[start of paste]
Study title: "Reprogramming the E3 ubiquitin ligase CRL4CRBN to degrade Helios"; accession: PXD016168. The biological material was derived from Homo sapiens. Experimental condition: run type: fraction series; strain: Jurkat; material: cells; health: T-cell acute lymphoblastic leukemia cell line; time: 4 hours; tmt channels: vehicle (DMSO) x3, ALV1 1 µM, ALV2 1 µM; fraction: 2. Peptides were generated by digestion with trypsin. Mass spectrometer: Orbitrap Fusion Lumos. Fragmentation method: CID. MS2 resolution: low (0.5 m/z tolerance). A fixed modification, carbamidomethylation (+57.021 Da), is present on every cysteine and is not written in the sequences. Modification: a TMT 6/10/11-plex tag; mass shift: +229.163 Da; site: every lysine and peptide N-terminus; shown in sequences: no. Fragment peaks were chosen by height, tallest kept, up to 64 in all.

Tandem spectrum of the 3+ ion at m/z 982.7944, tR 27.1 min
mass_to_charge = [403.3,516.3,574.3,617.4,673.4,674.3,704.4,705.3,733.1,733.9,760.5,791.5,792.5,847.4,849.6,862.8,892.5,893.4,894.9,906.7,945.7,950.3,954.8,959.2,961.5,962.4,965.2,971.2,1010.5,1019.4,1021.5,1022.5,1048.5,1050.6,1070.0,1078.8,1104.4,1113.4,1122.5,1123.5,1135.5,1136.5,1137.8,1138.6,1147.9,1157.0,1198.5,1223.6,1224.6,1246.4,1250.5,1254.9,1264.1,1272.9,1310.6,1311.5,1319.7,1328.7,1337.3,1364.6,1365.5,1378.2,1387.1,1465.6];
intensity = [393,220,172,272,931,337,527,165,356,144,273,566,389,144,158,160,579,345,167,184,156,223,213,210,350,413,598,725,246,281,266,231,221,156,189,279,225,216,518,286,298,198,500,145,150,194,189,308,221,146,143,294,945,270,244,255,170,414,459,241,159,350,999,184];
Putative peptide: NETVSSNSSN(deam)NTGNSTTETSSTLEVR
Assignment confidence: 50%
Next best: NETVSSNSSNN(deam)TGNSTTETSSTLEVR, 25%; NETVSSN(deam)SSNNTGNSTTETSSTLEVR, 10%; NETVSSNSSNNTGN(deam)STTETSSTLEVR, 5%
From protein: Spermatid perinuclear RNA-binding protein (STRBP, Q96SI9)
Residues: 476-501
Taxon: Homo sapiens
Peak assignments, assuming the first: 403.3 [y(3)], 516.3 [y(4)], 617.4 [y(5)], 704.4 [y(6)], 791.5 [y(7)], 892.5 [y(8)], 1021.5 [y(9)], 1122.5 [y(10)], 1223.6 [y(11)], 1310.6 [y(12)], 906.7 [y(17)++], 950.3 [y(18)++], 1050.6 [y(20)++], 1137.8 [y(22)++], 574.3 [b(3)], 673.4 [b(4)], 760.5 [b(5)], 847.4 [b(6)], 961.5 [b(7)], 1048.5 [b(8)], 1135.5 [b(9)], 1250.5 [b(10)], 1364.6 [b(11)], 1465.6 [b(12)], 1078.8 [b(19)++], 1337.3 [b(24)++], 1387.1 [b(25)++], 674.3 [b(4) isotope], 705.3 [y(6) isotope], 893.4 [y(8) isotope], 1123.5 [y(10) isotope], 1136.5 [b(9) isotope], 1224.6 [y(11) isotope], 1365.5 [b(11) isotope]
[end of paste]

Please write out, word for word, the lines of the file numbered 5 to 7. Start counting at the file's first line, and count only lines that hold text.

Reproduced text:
Putative peptide: NETVSSNSSN(deam)NTGNSTTETSSTLEVR
Assignment confidence: 50%
Next best: NETVSSNSSNN(deam)TGNSTTETSSTLEVR, 25%; NETVSSN(deam)SSNNTGNSTTETSSTLEVR, 10%; NETVSSNSSNNTGN(deam)STTETSSTLEVR, 5%